As we learn from experience the model will adapt, but our purpose is to serve customers and build mutually beneficial relationships, not to grow for its own sake or maximize shareholder value.

Rentzsch:Your software is included in AirPort. Can you discuss what your software does for AirPort, how the deal went down and what it's like to waltz with an elephant (Apple)? Or are the details hush-hush?
Sichel:IPNetRouter is used to configure IP multilink multihoming and forwarding in Open Transport, and also provides the NAT and DHCP Server functions of Apple's AirPort Software Base Station. This is public information since some of the software components supplied with AirPort are so identified.

In general Apple's technology licensing arrangements are covered under NDA so there's not much I can say about that.

For me, Apple was a very demanding client, but also had a lot to offer. I hope we collaborate more in the future as appropriate.

Rentzsch:If you could travel back in time and meet yourself before you started Sustainable Softworks, what are the most important lessons you'd pass along?
Sichel:Starting Sustainable Softworks was a dream that I am still living. I'm amazed sometimes I found the courage to do it. A lot of people helped along the way. I think my most important lesson is don't be afraid to try living your dream. Even if you start small and it doesn't turn out the way you expected, the experience will be worth it.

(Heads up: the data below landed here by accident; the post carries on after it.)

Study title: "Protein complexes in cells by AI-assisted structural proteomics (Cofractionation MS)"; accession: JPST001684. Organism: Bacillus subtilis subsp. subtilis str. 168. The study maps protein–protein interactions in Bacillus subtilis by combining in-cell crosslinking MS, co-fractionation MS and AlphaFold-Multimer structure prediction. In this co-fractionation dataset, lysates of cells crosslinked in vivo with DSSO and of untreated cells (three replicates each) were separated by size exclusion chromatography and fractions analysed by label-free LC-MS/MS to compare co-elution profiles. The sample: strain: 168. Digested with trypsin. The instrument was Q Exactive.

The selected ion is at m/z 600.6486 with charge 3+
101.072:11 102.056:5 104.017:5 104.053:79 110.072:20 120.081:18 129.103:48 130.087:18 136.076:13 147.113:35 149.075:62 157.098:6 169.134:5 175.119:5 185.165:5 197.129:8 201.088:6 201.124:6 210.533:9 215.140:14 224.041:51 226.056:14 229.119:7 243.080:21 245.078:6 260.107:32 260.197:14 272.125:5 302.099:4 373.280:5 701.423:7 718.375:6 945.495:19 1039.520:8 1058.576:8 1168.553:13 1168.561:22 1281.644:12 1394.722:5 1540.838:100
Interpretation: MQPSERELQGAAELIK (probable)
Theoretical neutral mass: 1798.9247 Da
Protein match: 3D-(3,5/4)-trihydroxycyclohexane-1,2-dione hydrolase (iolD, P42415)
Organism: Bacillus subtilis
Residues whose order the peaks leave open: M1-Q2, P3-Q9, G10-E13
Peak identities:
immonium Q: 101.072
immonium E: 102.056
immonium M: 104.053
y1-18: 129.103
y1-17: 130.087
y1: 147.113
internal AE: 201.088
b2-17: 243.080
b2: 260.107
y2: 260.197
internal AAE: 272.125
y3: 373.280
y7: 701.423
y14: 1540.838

Most people who start a small business are very good at what they do. They wouldn't have started otherwise. The next challenge is learning enough about how to market and run your business to pay the bills.

Some ideas that have helped me:

  1. Don't spend money you don't have;
  2. Go the extra distance to treat your customers well;
  3. Ask for help when you need it.

Some of our early customers became my best teachers.

Rentzsch:What mistakes have you made?
Sichel:Lots, that's how I learned. One of my most memorable was negotiating a site license fee with a large telecommunications company I'll call XYZ. I suggested a license fee of $500. The person on the other end of the phone said, "You don't understand, this is XYZ you are dealing with, if you say $500, they won't take you seriously. Let's make it $1000."